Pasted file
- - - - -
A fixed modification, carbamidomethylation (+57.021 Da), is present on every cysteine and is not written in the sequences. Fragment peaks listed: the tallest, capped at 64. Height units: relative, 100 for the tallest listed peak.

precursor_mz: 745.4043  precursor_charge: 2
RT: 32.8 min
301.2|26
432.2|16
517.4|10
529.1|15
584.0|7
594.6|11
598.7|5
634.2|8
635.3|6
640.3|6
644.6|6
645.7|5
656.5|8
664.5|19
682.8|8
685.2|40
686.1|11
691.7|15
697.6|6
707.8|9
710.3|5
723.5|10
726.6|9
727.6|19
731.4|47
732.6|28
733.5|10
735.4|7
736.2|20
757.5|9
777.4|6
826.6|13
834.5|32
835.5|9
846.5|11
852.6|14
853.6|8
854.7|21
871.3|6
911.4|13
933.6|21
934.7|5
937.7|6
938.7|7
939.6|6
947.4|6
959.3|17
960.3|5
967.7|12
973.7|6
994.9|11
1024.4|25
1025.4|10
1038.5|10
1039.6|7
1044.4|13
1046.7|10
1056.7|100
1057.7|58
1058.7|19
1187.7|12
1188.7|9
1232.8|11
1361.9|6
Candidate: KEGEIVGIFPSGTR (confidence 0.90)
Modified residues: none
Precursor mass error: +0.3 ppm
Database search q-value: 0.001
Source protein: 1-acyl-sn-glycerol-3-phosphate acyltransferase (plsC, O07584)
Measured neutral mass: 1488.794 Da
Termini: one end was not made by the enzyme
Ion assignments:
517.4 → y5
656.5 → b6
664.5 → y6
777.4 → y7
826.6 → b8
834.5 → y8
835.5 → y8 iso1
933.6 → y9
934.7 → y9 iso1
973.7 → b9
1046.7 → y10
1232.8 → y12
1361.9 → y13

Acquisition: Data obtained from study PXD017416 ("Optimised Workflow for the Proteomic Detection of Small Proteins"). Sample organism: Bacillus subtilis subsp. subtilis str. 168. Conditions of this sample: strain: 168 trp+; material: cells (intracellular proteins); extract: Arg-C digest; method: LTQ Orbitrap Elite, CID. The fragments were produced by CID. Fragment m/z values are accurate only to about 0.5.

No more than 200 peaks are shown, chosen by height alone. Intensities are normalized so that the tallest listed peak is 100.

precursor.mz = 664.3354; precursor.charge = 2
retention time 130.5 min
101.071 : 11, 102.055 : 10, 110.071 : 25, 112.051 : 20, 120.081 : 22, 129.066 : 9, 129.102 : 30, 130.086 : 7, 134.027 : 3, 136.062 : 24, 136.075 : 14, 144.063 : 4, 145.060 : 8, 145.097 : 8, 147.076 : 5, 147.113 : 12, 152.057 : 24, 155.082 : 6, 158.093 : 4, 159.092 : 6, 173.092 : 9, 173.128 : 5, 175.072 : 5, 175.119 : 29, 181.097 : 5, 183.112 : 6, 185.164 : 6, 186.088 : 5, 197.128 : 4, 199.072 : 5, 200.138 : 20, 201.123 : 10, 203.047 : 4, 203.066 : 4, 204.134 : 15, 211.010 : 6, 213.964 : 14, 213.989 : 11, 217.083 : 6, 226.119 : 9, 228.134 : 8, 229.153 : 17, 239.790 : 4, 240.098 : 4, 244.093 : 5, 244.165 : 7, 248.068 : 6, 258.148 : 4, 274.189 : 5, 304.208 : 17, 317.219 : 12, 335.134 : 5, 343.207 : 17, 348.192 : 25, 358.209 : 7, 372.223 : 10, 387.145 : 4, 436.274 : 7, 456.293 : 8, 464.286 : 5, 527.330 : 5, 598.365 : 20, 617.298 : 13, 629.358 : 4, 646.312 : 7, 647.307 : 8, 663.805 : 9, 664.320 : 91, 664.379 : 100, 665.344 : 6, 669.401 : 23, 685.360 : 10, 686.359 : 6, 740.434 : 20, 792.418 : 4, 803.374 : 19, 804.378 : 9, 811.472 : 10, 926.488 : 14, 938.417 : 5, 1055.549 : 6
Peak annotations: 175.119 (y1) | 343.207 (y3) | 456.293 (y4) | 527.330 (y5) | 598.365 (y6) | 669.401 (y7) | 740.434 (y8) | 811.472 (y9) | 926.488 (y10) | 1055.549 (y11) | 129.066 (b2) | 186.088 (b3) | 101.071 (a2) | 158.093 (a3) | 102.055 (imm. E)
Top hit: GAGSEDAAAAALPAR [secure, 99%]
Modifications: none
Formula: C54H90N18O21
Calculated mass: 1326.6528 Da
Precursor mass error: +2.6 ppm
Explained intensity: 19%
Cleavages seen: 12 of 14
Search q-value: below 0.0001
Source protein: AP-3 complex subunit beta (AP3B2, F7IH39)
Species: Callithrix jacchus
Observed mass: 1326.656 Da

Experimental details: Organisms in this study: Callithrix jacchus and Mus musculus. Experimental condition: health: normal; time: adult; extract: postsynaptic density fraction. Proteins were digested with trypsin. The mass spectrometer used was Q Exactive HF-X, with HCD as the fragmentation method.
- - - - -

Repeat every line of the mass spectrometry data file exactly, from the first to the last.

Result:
A fixed modification, carbamidomethylation (+57.021 Da), is present on every cysteine and is not written in the sequences. Fragment peaks listed: the tallest, capped at 64. Height units: relative, 100 for the tallest listed peak.

precursor_mz: 745.4043  precursor_charge: 2
RT: 32.8 min
301.2|26
432.2|16
517.4|10
529.1|15
584.0|7
594.6|11
598.7|5
634.2|8
635.3|6
640.3|6
644.6|6
645.7|5
656.5|8
664.5|19
682.8|8
685.2|40
686.1|11
691.7|15
697.6|6
707.8|9
710.3|5
723.5|10
726.6|9
727.6|19
731.4|47
732.6|28
733.5|10
735.4|7
736.2|20
757.5|9
777.4|6
826.6|13
834.5|32
835.5|9
846.5|11
852.6|14
853.6|8
854.7|21
871.3|6
911.4|13
933.6|21
934.7|5
937.7|6
938.7|7
939.6|6
947.4|6
959.3|17
960.3|5
967.7|12
973.7|6
994.9|11
1024.4|25
1025.4|10
1038.5|10
1039.6|7
1044.4|13
1046.7|10
1056.7|100
1057.7|58
1058.7|19
1187.7|12
1188.7|9
1232.8|11
1361.9|6
Candidate: KEGEIVGIFPSGTR (confidence 0.90)
Modified residues: none
Precursor mass error: +0.3 ppm
Database search q-value: 0.001
Source protein: 1-acyl-sn-glycerol-3-phosphate acyltransferase (plsC, O07584)
Measured neutral mass: 1488.794 Da
Termini: one end was not made by the enzyme
Ion assignments:
517.4 → y5
656.5 → b6
664.5 → y6
777.4 → y7
826.6 → b8
834.5 → y8
835.5 → y8 iso1
933.6 → y9
934.7 → y9 iso1
973.7 → b9
1046.7 → y10
1232.8 → y12
1361.9 → y13

Acquisition: Data obtained from study PXD017416 ("Optimised Workflow for the Proteomic Detection of Small Proteins"). Sample organism: Bacillus subtilis subsp. subtilis str. 168. Conditions of this sample: strain: 168 trp+; material: cells (intracellular proteins); extract: Arg-C digest; method: LTQ Orbitrap Elite, CID. The fragments were produced by CID. Fragment m/z values are accurate only to about 0.5.

No more than 200 peaks are shown, chosen by height alone. Intensities are normalized so that the tallest listed peak is 100.

precursor.mz = 664.3354; precursor.charge = 2
retention time 130.5 min
101.071 : 11, 102.055 : 10, 110.071 : 25, 112.051 : 20, 120.081 : 22, 129.066 : 9, 129.102 : 30, 130.086 : 7, 134.027 : 3, 136.062 : 24, 136.075 : 14, 144.063 : 4, 145.060 : 8, 145.097 : 8, 147.076 : 5, 147.113 : 12, 152.057 : 24, 155.082 : 6, 158.093 : 4, 159.092 : 6, 173.092 : 9, 173.128 : 5, 175.072 : 5, 175.119 : 29, 181.097 : 5, 183.112 : 6, 185.164 : 6, 186.088 : 5, 197.128 : 4, 199.072 : 5, 200.138 : 20, 201.123 : 10, 203.047 : 4, 203.066 : 4, 204.134 : 15, 211.010 : 6, 213.964 : 14, 213.989 : 11, 217.083 : 6, 226.119 : 9, 228.134 : 8, 229.153 : 17, 239.790 : 4, 240.098 : 4, 244.093 : 5, 244.165 : 7, 248.068 : 6, 258.148 : 4, 274.189 : 5, 304.208 : 17, 317.219 : 12, 335.134 : 5, 343.207 : 17, 348.192 : 25, 358.209 : 7, 372.223 : 10, 387.145 : 4, 436.274 : 7, 456.293 : 8, 464.286 : 5, 527.330 : 5, 598.365 : 20, 617.298 : 13, 629.358 : 4, 646.312 : 7, 647.307 : 8, 663.805 : 9, 664.320 : 91, 664.379 : 100, 665.344 : 6, 669.401 : 23, 685.360 : 10, 686.359 : 6, 740.434 : 20, 792.418 : 4, 803.374 : 19, 804.378 : 9, 811.472 : 10, 926.488 : 14, 938.417 : 5, 1055.549 : 6
Peak annotations: 175.119 (y1) | 343.207 (y3) | 456.293 (y4) | 527.330 (y5) | 598.365 (y6) | 669.401 (y7) | 740.434 (y8) | 811.472 (y9) | 926.488 (y10) | 1055.549 (y11) | 129.066 (b2) | 186.088 (b3) | 101.071 (a2) | 158.093 (a3) | 102.055 (imm. E)
Top hit: GAGSEDAAAAALPAR [secure, 99%]
Modifications: none
Formula: C54H90N18O21
Calculated mass: 1326.6528 Da
Precursor mass error: +2.6 ppm
Explained intensity: 19%
Cleavages seen: 12 of 14
Search q-value: below 0.0001
Source protein: AP-3 complex subunit beta (AP3B2, F7IH39)
Species: Callithrix jacchus
Observed mass: 1326.656 Da

Experimental details: Organisms in this study: Callithrix jacchus and Mus musculus. Experimental condition: health: normal; time: adult; extract: postsynaptic density fraction. Proteins were digested with trypsin. The mass spectrometer used was Q Exactive HF-X, with HCD as the fragmentation method.